Barre chords are the bete noire of guitar playing! It usually takes a fair bit of effort to get all six strings sounding out cleanly, so it's no surprise you're struggling.
Several factors are important, not least having your guitar in a state where barre chords can actually be played comfortably. This involves having an action that's not too high, and strings (initially at least) not too tight due to a heavy guage. If those are not right, it can be almost impossible to barre chords well.
The barre finger - most often the index - does not need to be pressing all of the six strings at the same time. Think about it, there's often three strings (5, 4 and 3) that are pressed down with other fingers when playing an E shape. So, taking that as our start point, the index finger only needs to press 6, 2 and 1.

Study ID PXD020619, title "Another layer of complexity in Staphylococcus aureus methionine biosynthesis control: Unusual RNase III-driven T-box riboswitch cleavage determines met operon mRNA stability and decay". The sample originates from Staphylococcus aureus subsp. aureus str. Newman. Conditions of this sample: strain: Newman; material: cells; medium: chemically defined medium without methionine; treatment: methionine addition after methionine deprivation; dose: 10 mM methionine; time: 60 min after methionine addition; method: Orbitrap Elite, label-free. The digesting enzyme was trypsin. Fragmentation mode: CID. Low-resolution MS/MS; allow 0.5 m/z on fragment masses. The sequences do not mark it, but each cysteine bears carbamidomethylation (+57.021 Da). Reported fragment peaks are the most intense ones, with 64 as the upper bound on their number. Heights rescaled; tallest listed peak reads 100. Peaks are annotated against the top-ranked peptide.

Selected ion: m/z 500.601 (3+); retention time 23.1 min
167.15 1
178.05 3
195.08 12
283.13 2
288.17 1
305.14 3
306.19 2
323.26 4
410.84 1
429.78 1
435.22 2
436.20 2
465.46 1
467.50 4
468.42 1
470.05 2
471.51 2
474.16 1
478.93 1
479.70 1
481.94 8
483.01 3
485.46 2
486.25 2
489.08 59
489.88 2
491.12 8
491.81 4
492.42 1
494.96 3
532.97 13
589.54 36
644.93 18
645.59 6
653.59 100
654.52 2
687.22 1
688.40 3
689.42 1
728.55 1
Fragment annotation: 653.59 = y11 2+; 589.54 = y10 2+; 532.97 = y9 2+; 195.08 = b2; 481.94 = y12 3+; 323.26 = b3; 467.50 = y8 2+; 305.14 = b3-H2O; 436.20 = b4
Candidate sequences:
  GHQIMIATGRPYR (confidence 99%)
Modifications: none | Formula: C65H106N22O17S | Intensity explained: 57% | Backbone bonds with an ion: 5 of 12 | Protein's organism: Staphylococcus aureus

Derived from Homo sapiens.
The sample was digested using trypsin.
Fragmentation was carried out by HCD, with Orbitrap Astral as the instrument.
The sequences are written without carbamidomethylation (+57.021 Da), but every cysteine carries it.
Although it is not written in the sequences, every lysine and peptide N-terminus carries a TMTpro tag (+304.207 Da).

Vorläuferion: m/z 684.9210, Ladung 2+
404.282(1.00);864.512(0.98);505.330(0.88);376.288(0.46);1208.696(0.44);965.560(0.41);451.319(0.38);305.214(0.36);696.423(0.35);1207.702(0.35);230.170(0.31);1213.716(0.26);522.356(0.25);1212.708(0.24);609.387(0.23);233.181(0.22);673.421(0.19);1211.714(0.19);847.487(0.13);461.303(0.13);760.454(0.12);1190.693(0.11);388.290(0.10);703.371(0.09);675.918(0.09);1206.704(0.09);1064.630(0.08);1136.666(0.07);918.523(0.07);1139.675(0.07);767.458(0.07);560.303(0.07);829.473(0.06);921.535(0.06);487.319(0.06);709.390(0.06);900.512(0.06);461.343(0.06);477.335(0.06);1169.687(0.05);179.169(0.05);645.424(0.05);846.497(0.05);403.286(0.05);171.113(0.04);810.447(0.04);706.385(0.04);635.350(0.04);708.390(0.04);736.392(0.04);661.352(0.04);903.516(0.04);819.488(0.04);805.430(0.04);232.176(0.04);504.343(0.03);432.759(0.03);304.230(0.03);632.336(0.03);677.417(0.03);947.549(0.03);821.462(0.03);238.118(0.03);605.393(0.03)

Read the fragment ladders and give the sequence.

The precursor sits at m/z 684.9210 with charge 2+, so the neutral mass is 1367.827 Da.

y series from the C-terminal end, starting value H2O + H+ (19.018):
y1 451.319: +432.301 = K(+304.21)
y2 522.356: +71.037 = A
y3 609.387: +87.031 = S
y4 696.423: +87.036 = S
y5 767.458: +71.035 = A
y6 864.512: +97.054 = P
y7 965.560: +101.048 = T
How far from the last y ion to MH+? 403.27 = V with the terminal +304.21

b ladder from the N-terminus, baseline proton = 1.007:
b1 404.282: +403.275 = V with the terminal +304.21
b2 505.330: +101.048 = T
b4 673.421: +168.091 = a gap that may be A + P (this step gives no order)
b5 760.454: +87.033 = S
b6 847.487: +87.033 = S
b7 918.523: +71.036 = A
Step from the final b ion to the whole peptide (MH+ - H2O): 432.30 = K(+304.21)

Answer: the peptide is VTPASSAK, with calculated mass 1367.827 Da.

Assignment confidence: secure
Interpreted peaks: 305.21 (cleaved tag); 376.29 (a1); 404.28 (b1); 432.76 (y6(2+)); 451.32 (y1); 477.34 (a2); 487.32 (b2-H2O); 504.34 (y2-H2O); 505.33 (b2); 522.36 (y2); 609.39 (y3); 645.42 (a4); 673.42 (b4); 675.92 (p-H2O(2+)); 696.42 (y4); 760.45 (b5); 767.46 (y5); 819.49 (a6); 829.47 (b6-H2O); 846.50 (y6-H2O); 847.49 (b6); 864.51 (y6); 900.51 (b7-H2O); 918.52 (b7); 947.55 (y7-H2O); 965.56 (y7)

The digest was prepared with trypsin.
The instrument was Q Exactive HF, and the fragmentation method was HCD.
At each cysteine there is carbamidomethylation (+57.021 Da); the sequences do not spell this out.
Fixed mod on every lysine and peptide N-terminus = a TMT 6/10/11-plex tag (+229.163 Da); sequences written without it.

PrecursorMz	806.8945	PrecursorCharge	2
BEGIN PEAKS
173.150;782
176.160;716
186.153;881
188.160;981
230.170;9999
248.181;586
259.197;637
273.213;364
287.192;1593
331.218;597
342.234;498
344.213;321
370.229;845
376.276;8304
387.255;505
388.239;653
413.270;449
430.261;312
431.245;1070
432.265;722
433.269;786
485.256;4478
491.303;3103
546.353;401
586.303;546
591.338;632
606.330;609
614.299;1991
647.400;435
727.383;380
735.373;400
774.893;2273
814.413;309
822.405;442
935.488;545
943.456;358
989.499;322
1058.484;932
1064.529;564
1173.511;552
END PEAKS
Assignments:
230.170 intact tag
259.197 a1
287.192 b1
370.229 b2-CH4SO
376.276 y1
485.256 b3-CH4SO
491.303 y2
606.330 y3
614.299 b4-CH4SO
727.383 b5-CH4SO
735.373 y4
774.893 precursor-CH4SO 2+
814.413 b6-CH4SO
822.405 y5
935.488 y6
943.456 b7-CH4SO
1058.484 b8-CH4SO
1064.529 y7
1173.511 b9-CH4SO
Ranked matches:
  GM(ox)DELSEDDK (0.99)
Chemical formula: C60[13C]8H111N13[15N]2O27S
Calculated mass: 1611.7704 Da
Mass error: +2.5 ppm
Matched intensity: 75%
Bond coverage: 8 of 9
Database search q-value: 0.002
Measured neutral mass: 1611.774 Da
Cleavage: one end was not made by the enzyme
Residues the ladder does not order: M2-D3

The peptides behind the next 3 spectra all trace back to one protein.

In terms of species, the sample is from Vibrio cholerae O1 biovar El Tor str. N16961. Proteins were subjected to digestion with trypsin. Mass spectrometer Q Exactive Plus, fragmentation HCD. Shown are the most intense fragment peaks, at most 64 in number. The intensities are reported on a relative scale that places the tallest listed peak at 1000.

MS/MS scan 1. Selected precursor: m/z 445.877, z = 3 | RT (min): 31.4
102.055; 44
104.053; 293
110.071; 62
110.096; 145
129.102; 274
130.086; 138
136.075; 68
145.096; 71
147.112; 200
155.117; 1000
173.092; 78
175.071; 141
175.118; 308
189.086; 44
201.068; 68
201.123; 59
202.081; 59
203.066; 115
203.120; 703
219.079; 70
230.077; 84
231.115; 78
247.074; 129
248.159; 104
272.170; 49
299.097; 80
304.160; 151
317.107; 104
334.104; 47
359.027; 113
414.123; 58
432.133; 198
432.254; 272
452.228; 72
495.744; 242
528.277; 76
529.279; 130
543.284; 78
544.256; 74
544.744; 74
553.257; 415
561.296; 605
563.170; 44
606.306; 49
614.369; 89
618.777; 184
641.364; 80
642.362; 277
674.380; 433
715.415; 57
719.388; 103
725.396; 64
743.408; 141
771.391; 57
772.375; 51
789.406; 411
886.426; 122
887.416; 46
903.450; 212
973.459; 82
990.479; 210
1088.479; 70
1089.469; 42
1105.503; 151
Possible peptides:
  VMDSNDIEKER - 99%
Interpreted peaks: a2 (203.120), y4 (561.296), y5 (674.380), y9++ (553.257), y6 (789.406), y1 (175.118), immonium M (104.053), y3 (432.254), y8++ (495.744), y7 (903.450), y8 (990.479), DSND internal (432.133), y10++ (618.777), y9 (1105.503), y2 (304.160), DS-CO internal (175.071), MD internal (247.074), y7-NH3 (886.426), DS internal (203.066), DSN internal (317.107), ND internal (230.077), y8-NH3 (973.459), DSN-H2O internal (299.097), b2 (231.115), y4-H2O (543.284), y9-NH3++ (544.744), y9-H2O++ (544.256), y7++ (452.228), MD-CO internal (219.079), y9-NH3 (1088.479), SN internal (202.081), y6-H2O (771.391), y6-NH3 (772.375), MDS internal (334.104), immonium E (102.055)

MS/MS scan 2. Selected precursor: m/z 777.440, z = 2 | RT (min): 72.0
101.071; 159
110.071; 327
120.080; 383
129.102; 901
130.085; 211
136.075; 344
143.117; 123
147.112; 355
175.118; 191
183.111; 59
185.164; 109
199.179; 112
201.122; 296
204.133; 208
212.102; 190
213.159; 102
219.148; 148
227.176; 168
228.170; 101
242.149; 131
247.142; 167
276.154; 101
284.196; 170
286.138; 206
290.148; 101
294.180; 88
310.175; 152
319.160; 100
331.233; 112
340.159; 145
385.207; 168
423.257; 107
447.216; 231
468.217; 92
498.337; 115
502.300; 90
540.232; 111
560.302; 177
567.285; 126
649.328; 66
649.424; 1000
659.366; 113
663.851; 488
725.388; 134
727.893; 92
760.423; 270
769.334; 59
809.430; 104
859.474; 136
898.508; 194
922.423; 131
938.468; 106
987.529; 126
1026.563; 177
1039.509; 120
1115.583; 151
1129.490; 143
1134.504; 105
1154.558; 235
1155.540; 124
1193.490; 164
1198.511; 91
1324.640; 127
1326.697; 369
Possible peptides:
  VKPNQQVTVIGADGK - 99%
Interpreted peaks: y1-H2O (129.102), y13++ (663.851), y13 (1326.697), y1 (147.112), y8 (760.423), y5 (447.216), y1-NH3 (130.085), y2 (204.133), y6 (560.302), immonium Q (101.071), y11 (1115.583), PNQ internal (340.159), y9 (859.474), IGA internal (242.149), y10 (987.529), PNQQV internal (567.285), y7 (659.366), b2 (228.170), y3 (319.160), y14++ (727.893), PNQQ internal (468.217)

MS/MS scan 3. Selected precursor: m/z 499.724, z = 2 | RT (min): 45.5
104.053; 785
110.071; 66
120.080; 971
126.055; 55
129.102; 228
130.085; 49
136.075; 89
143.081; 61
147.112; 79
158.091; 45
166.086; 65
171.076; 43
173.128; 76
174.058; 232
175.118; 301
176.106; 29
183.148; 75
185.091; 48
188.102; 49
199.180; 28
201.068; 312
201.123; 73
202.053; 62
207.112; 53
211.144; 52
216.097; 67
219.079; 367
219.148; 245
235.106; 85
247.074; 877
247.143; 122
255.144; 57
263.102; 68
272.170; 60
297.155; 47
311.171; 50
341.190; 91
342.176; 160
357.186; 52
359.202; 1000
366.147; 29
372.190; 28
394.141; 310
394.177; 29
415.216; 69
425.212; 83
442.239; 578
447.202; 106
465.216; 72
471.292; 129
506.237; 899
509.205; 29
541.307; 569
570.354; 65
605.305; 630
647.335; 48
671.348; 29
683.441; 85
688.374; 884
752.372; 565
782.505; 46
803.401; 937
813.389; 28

Use the side rather than the pad of that finger, and make sure that none of those 3 strings is under the joint part of said finger. Easy enough to find a good position, higher or lower on the fretboard, with no other fingers on. Start around fret 6 or 7, as it's easier there than lower or higher along the neck.
Use your elbow as a lever, and the index finger as the fulcrum point to apply pressure, rather than your thumb behind the neck. It's actually quite possible to play a good barre chord with no thumb on the back, so don't rely on that too much.
Experiment with neck angle, both from a bird's eye view and how high or low the head of the guitar is,, as well as how high or low your guitar is slung. All of which will contribute to the ease of barre playing.